Road teams are favored in half of the 16 games to kick off Week One, and some of the home underdogs aren't exactly traditional pushovers. Among the home teams getting points are:
• An AFC North club that had been favored on its home turf in its last 43 regular-season games and hasn't been a regular-season home underdog since Nov. 7, 2004.
• An NFC East club that is 10-6 ATS at home the last two seasons and has covered in four of its last six season openers, including both openers at home.
• An NFC West club that posted a 5-3 ATS mark at home last season in the midst of a down season — and is renowned for having a very loud home stadium.
The teams in question, respectively, are the Steelers, who are getting 2½ points vs. Atlanta; the Eagles, who opened as favorites vs. Green Bay but are now getting a point; and the Seahawks, 2½-point underdogs to the 49ers.
The biggest visiting favorite is San Diego, laying 5½ points at Kansas City, while the Packers — regarded as a strong threat to win the NFC — are the smallest favorite visiting talented but young Philadelphia. The other road favorites are Miami (-3) at Buffalo, Indianapolis (-3) at Houston, Arizona (-3½) at St. Louis and Dallas (-3½) at Washington.
Handicapping Week One is always challenging; is a club's early-season form going to be predicated on how it looks on paper after an offseason of personnel moves? What to make of preseason form?
On top of these hurdles, handicappers have to weigh which road favorites are live and which home underdogs have bite.
Throughout the offseason, I've written about several of these games on my "Covering the Spread" blog, but with so many road favorites in Week One, I thought a more detailed look at the topic, with last season's results the focus, was in order.
For starters, road teams were favored in 90-of-256 regular-season games a season ago, and posted a 46-42-2 record against the spread (52.3 percent). That's a good mark, but if all wagers were made at the standard minus-110 rate (in which a bettor risks $11 to win $10 for a total of $21 for a successful gamble), blindly betting every road favorite would have resulted in a slight loss.
Of the eight Week One road favorites in 2010, only two — Indianapolis and Green Bay — posted winning ATS records as road favorites last season. The Colts were ultra-dependable in this role, covering in 5-of-6 games and scratching out a push as a two-point favorite at Baltimore in their only non-cover. The Packers were 4-1 as a regular-season favorite, with a sloppy defeat to then-winless Tampa Bay as its only blemish. (The Packers also fell at Arizona in the wild-card round as a three-point favorite; they were the only road favorite of the '09 postseason.)
By the same token, the eight Week One home underdogs struggled in this role last season, posting a cumulative 11-18-1 ATS record. Only Seattle, which covered in two of three games getting points at home, had a winning ATS record.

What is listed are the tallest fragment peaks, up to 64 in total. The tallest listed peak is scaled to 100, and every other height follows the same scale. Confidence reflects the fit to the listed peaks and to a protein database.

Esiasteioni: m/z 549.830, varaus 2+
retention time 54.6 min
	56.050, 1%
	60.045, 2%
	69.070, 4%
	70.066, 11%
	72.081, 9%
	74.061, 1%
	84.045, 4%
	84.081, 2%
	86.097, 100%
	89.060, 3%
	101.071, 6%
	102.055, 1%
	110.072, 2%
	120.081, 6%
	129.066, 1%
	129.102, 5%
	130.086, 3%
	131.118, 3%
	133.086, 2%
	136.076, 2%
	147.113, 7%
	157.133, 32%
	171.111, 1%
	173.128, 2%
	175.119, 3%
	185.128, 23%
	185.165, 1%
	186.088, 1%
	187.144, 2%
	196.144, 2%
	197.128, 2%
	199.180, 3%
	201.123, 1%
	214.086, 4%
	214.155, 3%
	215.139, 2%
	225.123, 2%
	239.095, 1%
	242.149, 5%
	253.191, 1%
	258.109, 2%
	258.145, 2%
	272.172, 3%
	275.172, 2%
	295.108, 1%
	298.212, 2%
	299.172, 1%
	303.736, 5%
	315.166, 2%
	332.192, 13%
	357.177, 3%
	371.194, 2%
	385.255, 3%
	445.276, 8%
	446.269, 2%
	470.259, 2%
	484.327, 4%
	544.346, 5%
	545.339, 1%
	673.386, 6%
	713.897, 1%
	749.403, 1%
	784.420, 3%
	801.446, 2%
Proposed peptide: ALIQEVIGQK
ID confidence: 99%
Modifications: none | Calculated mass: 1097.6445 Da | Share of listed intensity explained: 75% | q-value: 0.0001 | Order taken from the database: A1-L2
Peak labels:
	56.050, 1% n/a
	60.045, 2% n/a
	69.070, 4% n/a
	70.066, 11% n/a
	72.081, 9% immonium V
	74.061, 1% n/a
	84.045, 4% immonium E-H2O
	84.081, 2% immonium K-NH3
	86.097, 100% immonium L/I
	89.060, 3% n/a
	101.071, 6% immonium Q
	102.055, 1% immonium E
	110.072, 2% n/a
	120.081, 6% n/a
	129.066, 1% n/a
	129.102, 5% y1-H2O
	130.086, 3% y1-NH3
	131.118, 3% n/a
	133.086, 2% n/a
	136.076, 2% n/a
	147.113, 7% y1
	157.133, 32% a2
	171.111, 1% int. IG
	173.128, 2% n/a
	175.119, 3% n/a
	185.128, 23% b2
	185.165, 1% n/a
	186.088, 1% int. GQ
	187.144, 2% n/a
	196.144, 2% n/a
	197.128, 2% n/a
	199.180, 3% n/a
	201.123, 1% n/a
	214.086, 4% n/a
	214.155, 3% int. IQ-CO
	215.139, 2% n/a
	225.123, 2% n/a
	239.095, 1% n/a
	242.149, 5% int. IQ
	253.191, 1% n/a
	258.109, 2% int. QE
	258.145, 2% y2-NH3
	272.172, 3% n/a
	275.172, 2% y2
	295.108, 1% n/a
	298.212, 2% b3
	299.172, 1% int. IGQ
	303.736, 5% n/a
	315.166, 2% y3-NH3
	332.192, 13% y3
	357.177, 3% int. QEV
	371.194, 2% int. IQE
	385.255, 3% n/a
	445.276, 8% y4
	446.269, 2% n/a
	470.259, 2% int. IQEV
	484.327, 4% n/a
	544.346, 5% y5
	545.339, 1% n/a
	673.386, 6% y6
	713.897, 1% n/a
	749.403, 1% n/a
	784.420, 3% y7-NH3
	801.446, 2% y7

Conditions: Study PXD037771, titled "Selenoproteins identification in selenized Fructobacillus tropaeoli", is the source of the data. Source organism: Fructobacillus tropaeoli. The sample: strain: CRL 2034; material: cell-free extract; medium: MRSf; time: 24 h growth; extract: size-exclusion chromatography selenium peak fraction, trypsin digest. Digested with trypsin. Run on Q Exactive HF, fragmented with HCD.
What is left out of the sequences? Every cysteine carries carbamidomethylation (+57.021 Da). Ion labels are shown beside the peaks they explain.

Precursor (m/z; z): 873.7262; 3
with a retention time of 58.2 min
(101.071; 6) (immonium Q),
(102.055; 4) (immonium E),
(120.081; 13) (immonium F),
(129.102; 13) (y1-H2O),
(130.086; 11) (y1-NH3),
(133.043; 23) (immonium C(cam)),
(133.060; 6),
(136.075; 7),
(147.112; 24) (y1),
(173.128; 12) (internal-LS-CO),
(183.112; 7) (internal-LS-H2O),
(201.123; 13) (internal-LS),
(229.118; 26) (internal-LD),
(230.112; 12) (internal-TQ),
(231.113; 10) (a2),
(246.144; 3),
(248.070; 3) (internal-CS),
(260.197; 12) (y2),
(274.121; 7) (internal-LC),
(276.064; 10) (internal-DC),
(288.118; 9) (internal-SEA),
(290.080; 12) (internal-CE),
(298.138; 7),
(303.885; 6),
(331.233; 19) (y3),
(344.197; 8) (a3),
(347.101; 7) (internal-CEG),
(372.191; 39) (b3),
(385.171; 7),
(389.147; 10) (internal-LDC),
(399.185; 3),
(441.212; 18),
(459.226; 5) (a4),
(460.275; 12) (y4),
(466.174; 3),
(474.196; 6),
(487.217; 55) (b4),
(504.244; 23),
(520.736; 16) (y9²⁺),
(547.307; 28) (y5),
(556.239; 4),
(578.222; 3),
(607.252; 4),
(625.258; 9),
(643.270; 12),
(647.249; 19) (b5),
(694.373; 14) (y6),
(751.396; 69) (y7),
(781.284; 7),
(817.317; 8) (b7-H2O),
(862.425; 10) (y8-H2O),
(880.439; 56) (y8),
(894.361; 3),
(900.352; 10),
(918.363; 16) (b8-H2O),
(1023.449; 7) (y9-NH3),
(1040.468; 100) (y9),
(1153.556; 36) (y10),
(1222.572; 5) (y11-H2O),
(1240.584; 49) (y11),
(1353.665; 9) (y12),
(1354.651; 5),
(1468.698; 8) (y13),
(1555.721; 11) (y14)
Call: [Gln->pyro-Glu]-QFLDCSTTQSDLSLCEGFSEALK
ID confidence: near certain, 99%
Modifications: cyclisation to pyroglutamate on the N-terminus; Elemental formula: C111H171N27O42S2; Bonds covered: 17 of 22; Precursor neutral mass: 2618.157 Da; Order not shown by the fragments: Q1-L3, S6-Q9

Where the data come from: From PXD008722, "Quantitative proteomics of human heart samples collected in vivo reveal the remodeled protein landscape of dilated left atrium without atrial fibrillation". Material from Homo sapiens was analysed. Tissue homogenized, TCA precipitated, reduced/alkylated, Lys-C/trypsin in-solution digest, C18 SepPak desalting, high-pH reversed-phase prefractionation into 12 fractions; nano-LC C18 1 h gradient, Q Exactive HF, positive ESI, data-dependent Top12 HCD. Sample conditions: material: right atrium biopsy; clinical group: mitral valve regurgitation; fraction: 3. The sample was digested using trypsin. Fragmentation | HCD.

However, some of the home underdogs proved feisty, particularly in division matchups. The Bills won and covered vs. Miami, as did the Seahawks vs. the 49ers. The Rams didn't beat the visiting Cardinals straight-up last season, but they did cover the spread. On the flip side, the Colts came back to win and cover against the Texans, the Cowboys handled the Redskins with ease and the Chargers routed the Chiefs.
Of the aforementioned eight games, the three most intriguing to me, as a handicapper and NFL observer, are Falcons-Steelers, Cardinals-Rams and Chargers-Chiefs, primarily because of my skepticism about each of the favorites. I believe all are playoff contenders, with San Diego among the best in the AFC at its best, but all look like somewhat shaky propositions in Week One. I'm far from convinced the Falcons are better than the Steelers, even with Byron Leftwich likely to start at quarterback in Week One for Pittsburgh. The Cardinals should be favored against the Rams, and they are likely to win, but I would be leery of laying more than a field goal on the road with Matt Leinart replacing the retired Kurt Warner at quarterback. Finally, the Chargers will be without WR Vincent Jackson (suspension) for the opener at Kansas City, and OLT Marcus McNeill remains a holdout as of this writing. Also, San Diego has failed to cover as a favorite in Week One the past two seasons.
Of course, it must be noted that bettors who have backed road favorites against the Chiefs the past three seasons have reaped the rewards. Kansas City is just 6-11 ATS as an underdog at Arrowhead Stadium since 2007. Perhaps San Diego, which has won and covered as a favorite at Kansas City in two of the past three seasons, will do so again. Whatever the case, the home schedule gets easier for the Chiefs thereafter, with only one game against a '09 playoff team — the Warner-less Cardinals — at Arrowhead.
Chargers-Chiefs marks the end of Week One, which begins with Vikings-Saints in New Orleans on Sept. 9. Alas, the road team is the underdog in this game, but Minnesota looks much sturdier now that Brett Favre could be returning for another season. His return, should it happen, undoubtedly would be one of the top story lines of the week, but handicappers taking a long view will definitely be tracking how the road favorites and home underdogs fare as another regular season commences.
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